landing spot. will be interesting to see how he does.
Last year at my old digs, I chronicled the weekly performances of Michigan commits in their final season of high school ball. That feature, Friday Night Lights, will make the move with me to MGoBlog. High school football news is not always so easy to come by, even in today's internet-centric world, so let me know if you have any additional information for any installment of the series.
MI QB Devin Gardner
By all accounts, Gardner is poised for a monstrous senior season. He's worked hard over the offseason on improving his ability to throw the ball, his conditioning should be at a peak, and his Inkster Vikings are expected to be one of the best teams in the state of Michigan.
There are a couple things that could hold him back: The Vikings play every single game on the road, including a couple trips to the Cleveland area, and another to Steubenville, Ohio (damn near in West Virginia). He also lost his #1 target from last year in current Wolverine Cameron Gordon. Still, look for excellent numbers from Devin in this space.
|Devin Gardner 2008|
|Zeeland West||W 27-22||7||12||136||58.33||1||0||11.33||9||65||7.22||1|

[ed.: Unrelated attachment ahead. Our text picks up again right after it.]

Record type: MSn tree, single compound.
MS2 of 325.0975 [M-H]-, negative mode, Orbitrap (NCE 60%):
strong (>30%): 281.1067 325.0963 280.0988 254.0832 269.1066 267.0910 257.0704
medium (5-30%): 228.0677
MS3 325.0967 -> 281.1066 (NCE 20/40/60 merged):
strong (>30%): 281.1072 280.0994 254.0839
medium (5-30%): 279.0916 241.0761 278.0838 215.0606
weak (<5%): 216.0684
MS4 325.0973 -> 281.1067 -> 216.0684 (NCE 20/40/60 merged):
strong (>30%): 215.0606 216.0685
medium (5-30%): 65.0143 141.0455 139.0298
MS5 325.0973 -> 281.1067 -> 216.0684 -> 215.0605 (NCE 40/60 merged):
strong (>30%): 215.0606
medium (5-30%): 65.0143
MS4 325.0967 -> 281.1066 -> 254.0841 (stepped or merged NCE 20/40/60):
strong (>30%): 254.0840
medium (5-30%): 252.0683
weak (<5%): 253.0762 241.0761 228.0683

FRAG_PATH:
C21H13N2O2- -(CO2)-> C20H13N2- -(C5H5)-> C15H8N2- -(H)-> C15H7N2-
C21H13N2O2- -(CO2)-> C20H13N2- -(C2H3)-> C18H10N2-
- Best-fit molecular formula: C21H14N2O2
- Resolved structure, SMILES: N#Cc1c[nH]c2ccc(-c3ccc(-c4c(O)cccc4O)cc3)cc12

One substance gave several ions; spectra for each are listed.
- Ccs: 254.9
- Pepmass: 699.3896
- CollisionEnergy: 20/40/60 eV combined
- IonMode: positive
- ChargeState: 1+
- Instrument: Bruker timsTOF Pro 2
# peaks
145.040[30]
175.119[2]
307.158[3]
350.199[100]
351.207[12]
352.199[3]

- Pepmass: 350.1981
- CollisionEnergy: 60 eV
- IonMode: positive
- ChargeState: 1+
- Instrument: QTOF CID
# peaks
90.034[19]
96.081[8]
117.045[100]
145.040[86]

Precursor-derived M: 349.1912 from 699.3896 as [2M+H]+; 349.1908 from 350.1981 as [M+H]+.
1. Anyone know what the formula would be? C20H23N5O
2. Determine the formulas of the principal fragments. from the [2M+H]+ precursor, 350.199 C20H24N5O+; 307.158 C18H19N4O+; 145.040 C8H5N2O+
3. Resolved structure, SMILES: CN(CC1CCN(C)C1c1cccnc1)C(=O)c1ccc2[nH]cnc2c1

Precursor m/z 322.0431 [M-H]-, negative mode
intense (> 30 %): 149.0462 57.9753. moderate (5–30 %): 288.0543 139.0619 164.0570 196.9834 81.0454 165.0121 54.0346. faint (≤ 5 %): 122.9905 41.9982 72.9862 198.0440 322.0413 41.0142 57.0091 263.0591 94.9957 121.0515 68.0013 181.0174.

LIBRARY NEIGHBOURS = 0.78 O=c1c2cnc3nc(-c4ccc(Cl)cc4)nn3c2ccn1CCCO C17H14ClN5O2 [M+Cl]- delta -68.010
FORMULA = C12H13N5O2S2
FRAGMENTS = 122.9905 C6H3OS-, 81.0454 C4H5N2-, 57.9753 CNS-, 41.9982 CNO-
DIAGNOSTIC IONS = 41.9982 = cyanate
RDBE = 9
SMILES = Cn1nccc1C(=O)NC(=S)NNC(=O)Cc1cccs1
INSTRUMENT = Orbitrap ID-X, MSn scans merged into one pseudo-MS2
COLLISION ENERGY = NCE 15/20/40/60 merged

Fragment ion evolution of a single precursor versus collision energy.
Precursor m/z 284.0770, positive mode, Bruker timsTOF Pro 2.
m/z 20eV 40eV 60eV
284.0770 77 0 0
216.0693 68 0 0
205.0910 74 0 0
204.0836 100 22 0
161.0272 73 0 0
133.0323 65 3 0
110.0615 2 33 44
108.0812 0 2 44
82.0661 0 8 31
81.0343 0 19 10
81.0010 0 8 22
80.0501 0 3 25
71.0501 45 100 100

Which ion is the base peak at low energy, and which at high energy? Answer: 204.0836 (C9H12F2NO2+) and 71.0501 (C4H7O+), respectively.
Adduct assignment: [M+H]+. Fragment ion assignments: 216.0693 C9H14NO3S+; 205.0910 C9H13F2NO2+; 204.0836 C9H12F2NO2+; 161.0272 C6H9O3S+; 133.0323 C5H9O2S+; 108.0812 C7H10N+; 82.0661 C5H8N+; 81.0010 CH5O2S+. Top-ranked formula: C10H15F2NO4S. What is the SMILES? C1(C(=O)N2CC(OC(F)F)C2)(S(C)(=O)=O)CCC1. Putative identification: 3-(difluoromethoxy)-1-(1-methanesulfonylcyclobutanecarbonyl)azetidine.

|Highland Park||L 22-24||3||1||0|
|Edsel Ford||W 41-7||3||1|
|Garden City||W 42-14||5||8||99||62.50||2||0||12.38||6||103||17.17||2|
|Allen Park||W 22-15||11||21||128||52.38||0||0||6.10||12||49||4.08||3|
|East Grand Rapids||L 24-43||5||16||84||31.25||1||1||5.25||12||44||3.67||0|
SC QB Cornelius Jones
Jones's season last year went poorly, as did his team's. However, Spartanburg should be one of the most improved in the area, and Jones will try to put up better numbers. In his second year under the current coaching staff, and Cornelius's second playing high school football, there's nowhere to go but up.
|Cornelius Jones 2008|
|Union County||W 31-0||10||16||122||62.50||0||0||7.625||18||30||1.67||2|
|Boiling Springs||L 22-29||12||20||231||60.00||1||0||11.55||21||79||3.76||0|
|Dorman||L 3-28||DNP (Illness)|
TX RB Stephen Hopkins
Hopkins, named one of the best players in the Dallas area, will try to build on a solid junior season and show that he is an elite player. However, he may make more of an impact defensively than carrying the rock.
|Stephen Hopkins 2008|
|Plano West||L 23-27||30||170||5.67||2||4||37||9.25||0|
|Fossil Ridge||W 49-28||25||208||8.32||3||1||28||28.00||0|
|Flower Mound||W 28-21||29||202||6.97||3||0||0||-||0|
TX RB Tony Drake
Drake has been a do-everything for Skyline. This year, he should be the starting RB after last year's starter moved on to Iowa State.
|Tony Drake 2008|
|Plano East||W 42-0||5||69||13.80||0||2||19||9.50||0|
|Lake Highlands||L 20-24||1||3||3.00||0||0||0||-||0|
|De Soto||W 51-26||0||0||-||0||0||0||-||0|
|Cypress Woods||W 35-21||7||56||8.00||0||0||0||-||0|
|Stony Point||L 14-28||1||2||2.00||0||0||0||-||0|
MI RB Austin White